Well with papers like The Citizen, that doesn’t even believe in the veracity of everything it prints, you can understand why this industry has that unenviable reputation.
Needless to say as far as I know not a single member of SANEF has done anything to try and stop this immoral practice at The Citizen. In fact when I tried to get comment from this upholder of free speech I got a rude brush off (questionable ethics).
The Sunday Time’s anniversary supplement might have inadvertently provided the answer as to why neither the Sunday Times, nor SANEF or any other newspaper in South Africa has yet had the guts to take The Citizen to task for so badly bringing down standards in the industry.

            Caxton Printers in Johannesburg is the largest single-site print factory in the country, it revealed. “In total, 103 different products, including some 10 daily newspapers and six weekend newspapers are printed at the site,” Jaco Koekmoer, 
CEO of Caxton Cold Set was quoted as saying.
          “These include the Caxton owned The Citizen, as well as many of its free community newspapers, in addition to the daily and weekend newspapers the company prints on behalf of other publishers, such as the Times Media group, owners of the Sunday Times.”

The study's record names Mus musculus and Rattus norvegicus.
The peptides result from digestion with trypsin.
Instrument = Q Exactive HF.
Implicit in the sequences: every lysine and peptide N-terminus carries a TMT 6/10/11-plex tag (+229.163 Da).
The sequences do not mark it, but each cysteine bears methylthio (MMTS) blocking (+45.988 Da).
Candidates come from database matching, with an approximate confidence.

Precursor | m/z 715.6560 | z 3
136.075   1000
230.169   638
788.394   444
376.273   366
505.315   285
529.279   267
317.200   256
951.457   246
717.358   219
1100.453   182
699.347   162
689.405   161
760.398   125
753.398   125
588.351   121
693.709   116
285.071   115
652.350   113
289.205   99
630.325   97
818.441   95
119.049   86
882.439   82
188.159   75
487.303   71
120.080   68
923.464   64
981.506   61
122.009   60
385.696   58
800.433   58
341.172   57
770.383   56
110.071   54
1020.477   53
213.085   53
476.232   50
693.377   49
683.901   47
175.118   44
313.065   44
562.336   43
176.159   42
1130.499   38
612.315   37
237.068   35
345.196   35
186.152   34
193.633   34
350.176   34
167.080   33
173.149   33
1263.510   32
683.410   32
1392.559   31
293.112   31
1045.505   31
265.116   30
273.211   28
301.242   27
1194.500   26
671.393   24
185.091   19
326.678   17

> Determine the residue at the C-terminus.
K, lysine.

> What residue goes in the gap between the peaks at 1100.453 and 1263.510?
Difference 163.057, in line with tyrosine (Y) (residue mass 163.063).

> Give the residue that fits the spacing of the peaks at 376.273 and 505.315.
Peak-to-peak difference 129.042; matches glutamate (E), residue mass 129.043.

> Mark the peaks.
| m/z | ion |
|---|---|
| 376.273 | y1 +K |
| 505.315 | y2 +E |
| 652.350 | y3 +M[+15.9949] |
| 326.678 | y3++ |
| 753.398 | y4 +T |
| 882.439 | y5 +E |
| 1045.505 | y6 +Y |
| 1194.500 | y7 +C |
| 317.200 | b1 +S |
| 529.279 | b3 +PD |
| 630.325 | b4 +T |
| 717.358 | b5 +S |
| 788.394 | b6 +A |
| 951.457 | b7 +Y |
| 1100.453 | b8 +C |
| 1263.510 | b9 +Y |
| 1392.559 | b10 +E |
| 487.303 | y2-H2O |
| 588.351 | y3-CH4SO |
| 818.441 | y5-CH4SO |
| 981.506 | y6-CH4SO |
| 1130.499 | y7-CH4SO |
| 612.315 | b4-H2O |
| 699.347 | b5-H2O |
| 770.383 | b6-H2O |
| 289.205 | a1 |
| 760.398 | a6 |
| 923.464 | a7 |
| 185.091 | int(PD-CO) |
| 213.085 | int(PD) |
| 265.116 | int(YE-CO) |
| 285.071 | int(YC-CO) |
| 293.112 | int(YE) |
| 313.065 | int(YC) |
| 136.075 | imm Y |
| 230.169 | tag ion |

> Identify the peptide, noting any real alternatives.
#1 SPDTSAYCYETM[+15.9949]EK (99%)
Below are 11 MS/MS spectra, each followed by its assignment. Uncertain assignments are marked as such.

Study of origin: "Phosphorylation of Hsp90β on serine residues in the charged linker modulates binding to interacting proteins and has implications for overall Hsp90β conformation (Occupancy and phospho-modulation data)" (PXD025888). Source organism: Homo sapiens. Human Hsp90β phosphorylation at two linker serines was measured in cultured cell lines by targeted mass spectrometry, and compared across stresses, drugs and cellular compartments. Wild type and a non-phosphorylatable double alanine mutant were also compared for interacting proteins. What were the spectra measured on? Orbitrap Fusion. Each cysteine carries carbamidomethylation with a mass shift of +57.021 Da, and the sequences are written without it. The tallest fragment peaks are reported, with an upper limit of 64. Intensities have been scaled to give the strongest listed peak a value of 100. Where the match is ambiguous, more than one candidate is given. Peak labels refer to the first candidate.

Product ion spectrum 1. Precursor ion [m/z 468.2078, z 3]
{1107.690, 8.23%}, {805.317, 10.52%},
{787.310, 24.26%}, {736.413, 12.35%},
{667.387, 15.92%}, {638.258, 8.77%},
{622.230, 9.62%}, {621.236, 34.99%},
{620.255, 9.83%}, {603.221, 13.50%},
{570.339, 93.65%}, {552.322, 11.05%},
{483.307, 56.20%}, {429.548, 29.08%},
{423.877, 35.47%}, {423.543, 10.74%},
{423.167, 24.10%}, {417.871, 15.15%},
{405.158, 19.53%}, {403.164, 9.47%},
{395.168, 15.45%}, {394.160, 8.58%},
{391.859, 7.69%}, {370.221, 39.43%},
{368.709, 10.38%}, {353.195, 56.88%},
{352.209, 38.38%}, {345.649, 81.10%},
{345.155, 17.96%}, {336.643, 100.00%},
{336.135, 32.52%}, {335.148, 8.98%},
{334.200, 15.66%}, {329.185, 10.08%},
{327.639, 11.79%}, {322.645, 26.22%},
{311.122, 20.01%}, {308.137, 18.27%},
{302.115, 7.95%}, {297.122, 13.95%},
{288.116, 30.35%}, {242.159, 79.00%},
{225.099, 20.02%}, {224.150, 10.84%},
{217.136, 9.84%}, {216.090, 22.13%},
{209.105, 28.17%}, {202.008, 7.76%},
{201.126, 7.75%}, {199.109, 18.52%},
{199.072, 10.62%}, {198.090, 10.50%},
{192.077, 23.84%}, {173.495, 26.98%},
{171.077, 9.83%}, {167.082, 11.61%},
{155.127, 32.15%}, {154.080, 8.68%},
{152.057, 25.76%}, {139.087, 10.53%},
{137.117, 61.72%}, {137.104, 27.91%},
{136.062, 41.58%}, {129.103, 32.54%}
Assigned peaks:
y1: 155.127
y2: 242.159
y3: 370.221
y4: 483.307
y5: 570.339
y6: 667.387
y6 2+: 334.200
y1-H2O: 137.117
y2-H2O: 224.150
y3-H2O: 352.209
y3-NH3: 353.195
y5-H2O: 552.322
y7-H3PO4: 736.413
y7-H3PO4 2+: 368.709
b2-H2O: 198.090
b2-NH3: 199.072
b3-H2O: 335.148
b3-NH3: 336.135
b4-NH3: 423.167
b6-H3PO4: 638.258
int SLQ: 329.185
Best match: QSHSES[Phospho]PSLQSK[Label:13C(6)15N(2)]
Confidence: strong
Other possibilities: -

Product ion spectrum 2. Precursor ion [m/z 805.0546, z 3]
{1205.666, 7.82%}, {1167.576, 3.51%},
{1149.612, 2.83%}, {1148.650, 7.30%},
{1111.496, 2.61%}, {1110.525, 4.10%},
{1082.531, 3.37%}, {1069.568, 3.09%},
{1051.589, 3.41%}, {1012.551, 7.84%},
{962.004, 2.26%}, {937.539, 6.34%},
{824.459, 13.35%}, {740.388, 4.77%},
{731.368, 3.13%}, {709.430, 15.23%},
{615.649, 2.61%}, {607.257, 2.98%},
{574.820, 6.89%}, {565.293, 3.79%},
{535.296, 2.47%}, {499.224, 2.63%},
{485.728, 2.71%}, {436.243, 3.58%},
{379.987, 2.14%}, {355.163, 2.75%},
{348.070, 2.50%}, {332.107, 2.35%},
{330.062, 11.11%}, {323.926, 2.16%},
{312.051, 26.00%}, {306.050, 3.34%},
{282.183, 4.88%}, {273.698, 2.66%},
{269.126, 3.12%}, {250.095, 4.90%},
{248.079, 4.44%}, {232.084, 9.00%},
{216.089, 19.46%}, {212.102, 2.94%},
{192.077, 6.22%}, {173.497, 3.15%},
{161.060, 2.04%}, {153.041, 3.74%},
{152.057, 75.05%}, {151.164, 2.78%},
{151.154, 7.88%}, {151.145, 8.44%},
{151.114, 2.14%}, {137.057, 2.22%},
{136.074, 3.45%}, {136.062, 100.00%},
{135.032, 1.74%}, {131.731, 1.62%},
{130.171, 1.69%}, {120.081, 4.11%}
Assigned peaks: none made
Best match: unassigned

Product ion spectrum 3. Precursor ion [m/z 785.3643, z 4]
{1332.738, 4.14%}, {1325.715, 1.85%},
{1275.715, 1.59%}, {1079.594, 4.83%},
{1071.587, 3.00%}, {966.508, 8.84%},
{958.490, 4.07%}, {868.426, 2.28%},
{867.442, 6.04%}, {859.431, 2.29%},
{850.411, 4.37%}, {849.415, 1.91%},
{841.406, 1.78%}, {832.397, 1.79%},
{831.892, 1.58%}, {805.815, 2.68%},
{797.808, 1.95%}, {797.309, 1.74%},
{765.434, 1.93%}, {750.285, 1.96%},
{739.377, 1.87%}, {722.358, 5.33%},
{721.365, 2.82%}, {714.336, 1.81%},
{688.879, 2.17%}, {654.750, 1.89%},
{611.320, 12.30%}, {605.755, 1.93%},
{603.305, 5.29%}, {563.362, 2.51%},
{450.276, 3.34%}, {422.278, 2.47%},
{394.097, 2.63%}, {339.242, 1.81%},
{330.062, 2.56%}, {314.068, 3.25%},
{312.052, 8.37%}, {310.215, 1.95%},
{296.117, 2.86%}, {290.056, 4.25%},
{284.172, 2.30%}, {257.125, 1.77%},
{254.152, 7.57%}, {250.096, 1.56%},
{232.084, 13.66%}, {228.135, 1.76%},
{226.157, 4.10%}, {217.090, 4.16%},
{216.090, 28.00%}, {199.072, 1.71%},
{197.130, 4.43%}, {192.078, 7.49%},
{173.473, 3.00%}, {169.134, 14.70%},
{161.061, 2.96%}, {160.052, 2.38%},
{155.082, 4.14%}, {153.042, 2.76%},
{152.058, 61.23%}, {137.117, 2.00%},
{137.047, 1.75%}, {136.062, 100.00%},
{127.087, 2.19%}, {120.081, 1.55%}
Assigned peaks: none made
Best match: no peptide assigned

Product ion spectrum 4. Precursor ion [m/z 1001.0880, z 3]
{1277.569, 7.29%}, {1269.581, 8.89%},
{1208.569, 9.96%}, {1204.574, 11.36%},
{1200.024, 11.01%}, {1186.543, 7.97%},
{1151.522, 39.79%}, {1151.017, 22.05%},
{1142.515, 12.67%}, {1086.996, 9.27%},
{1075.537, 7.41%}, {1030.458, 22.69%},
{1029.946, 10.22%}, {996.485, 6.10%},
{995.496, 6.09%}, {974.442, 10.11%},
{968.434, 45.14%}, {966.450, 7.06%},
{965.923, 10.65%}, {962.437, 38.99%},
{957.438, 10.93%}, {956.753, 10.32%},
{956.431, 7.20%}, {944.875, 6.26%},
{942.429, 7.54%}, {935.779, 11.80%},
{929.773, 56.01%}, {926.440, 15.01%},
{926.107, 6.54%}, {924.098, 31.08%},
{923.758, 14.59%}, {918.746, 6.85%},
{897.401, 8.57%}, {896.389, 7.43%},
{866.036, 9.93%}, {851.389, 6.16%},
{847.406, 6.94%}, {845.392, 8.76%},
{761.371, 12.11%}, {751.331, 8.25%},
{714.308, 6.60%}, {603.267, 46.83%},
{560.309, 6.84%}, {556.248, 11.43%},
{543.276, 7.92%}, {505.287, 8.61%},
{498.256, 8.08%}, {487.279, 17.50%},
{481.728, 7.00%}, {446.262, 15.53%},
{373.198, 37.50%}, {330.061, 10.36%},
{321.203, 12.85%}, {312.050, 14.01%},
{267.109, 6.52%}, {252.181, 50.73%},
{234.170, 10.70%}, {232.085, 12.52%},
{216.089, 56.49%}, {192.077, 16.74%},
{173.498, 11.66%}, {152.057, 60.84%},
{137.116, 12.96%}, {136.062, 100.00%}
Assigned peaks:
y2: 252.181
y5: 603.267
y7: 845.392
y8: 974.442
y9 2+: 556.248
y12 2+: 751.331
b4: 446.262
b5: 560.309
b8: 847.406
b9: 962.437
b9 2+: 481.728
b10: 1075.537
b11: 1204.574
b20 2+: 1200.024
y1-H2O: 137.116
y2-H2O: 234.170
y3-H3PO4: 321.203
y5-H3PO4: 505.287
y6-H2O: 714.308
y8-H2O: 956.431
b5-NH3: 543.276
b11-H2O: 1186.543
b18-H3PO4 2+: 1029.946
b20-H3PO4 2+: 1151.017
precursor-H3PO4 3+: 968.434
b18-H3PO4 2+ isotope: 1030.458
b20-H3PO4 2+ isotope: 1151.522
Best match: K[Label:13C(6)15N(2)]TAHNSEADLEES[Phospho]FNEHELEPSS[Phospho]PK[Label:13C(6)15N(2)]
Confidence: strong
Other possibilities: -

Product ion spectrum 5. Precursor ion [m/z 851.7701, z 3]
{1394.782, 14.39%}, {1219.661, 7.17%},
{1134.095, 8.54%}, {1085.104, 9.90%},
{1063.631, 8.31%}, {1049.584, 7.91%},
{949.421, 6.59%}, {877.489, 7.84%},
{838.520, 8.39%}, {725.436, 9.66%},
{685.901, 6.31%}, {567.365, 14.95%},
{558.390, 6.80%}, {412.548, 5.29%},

He said that while they had previously printed supplements for the Sunday Times they had been printing the main body of the paper for the last three and half years.
          So that’s why the Sunday Times and every other paper in South Africa together with all their editors find The Citizen’s lucrative blight on the media is far too hot to do anything about.
          It is even being ignored by the South African Advertising Standards Authority (ASA), a media finance body, that once told a judge that “Publishing misleading  advertising is intrinsically harmful to consumers” and that it was “only the ASA that monitors the advertising industry as a whole and responds to complaints speedily and effectively.”